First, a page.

In midfield, Yohan Cabaye is almost certainly guaranteed a place, alongside Mavuba, Capoue, Gonalons or even M’Vila – Diarra would be an outside call, but this is somewhat unlikely, as is the return of the injury-plagued Abou Diaby. Established stars of the world game in Ribery and Nasri will provide the creativity, but help will come from Valbuena, Ben Arfa or Menez (for more, see my article on Yoann Gourcuff). Up front, Karim Benzema, having missed the 2010 débâcle, will be keen to lead the line, whilst Olivier Giroud and Bafetimbi Gomis will provide the back up. Personally, I’d like to see Jeremie Aliadiere in the squad after his fantastic displays for Lorient this season, but I don’t pick the squads. This is all without two players who could be key for them in the future, Moussa Sissoko (Newcastle) and M’baye Niang (AC Milan). With everyone fit, France have the potential to go all the way. It’s just a question of whether collectively they have the temperament.
Every year, England are touted as possible winners…and every year (bar 1966, of course), the Barmy Army come home empty handed. A lot has been said on the topic of why we tend to fail on the biggest stage, and unfortunately I can’t see the trend being bucked in Brazil. England don’t tend to do too well in warmer climates, and the squad looks thin, to say the least. Even with Gary Neville dictating some of the tactical play, against some teams England can look distinctly one dimensional – there are still the rugged players of yesteryear, Gerrard and Lampard spring to mind there. But there’s suddenly an influx of more creative players, and certainly more technically able players – Oxlade-Chamberlain, Jack Wilshere, Tom Cleverly etc. Phil Jones fits into the school of ‘run into the opposition’, but he could well also play a part. The left back slot is one that’s contentious, with Baines possibly edging Cole out (an honourable mention goes to Kieran Gibbs here, but I don’t want to come across as too pro-Arsenal!). Ross Barkley’s an interesting one – I’m a massive fan of his, I just wonder whether he needs to move away from Everton to really give himself the best opportunity on the international stage.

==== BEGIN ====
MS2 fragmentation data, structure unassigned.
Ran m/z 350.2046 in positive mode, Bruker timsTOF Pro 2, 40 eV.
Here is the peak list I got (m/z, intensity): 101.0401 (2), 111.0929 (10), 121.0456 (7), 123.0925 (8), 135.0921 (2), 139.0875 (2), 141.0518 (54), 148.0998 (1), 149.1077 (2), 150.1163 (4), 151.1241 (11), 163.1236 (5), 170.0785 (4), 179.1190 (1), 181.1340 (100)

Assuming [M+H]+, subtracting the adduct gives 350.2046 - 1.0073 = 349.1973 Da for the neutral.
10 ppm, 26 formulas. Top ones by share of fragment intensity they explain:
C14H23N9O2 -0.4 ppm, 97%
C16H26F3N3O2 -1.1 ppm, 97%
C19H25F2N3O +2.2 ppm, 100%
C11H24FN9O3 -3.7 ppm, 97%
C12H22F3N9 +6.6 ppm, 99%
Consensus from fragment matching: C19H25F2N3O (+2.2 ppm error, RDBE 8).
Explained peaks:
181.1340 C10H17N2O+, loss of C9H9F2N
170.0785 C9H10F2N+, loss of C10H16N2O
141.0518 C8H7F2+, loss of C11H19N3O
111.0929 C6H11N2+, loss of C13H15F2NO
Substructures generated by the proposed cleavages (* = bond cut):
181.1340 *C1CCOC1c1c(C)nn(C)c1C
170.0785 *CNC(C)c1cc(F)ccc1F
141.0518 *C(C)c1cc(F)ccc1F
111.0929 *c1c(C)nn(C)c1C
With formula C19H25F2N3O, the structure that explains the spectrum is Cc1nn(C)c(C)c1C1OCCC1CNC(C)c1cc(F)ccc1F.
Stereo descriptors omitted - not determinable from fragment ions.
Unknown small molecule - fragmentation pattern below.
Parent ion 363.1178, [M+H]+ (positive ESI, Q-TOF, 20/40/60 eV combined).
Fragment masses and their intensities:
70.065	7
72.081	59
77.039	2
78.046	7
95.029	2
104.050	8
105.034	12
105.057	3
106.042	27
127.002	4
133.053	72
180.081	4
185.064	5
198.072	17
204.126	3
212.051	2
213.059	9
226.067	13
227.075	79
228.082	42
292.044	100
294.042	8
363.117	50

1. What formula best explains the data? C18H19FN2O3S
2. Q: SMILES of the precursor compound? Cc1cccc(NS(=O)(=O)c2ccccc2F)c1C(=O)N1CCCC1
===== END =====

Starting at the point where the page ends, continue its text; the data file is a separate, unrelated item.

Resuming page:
And that’s that in terms of potential World Cup 2014 winners! Oh, but it’s not. There’s just one more, right at the bottom of the barrel, who could, maybe, stand a chance of winning the World Cup…Brazil. Of course – the hosts, the record holders for most World Cup wins, for decades the best team in the world. Don’t let their low world ranking fool you (this is because they’ve not played any in any FIFA competitive games recently, which count much more than friendlies). This Brazil side could well fulfil their destiny, and bring the World Cup back to Brazil.
Whilst they’ve always been known for their attacking prowess and flair, it’s been a long time since their defensive stability has been their strongest unit. Julio Cesar and Diego Lopez will strive to become the number 1, but in front of them, there is Thiago Silva (in my eyes the best CB in the world), and then one of Dante, Dede and David Luiz. Luiz’s transformation into a deep lying midfielder could see him keep a place in the side there, but I think that it’ll be the man dubbed Dede-ckenbauer who plays alongside Silva. Marcelo and Dani Alves seem natural choices for the wing back positions.
In the holding role, Liverpool’s Lucas faces competition from Paulinho, Sandro and Casemeiro, and the aforementioned Luiz. The other Chelsea Brazilians, Ramires and Oscar should make the squad, but playing time will be limited, with the likes of Ganso, Lucas Moura, Hernanes, Fernandinho, Diego and who knows, maybe even Kaka and Ronaldinho all vying for a spot in the coveted Selecao. Hulk’s form in Russia hasn’t been great, but he should make the squad, as should the reborn Alexandre Pato, but Leandro Damião may keep him out of the starting XI.
And then there’s the star of this crop of players…Andre Santos…or not. Neymar could well be the man to lead his country to World Cup glory – that’s not to say that Brazil are a one man team, far from it. It just happens that every World Cup winner has a special talent, and Neymar is this. I think that staying in Brazil until after 2014 would be a wise move for his career, but naturally, in order to fully flourish, the long protracted move to Europe will need to happen.
So there it is (for real now). Personally, I’d say it’s between Brazil and Germany, although unfortunately, the bookies agree with me! Behind them, France could prove to be a handful, and Spain will have that special something.
(At the time of publication of this article, Brazil are 7/2 favourites followed by Spain and Argentina at 5/1 and Germany at 6/1. Belgium are at 20/1, while England are at 22/1 and France are out at 33/1. All odds sourced from bet365.)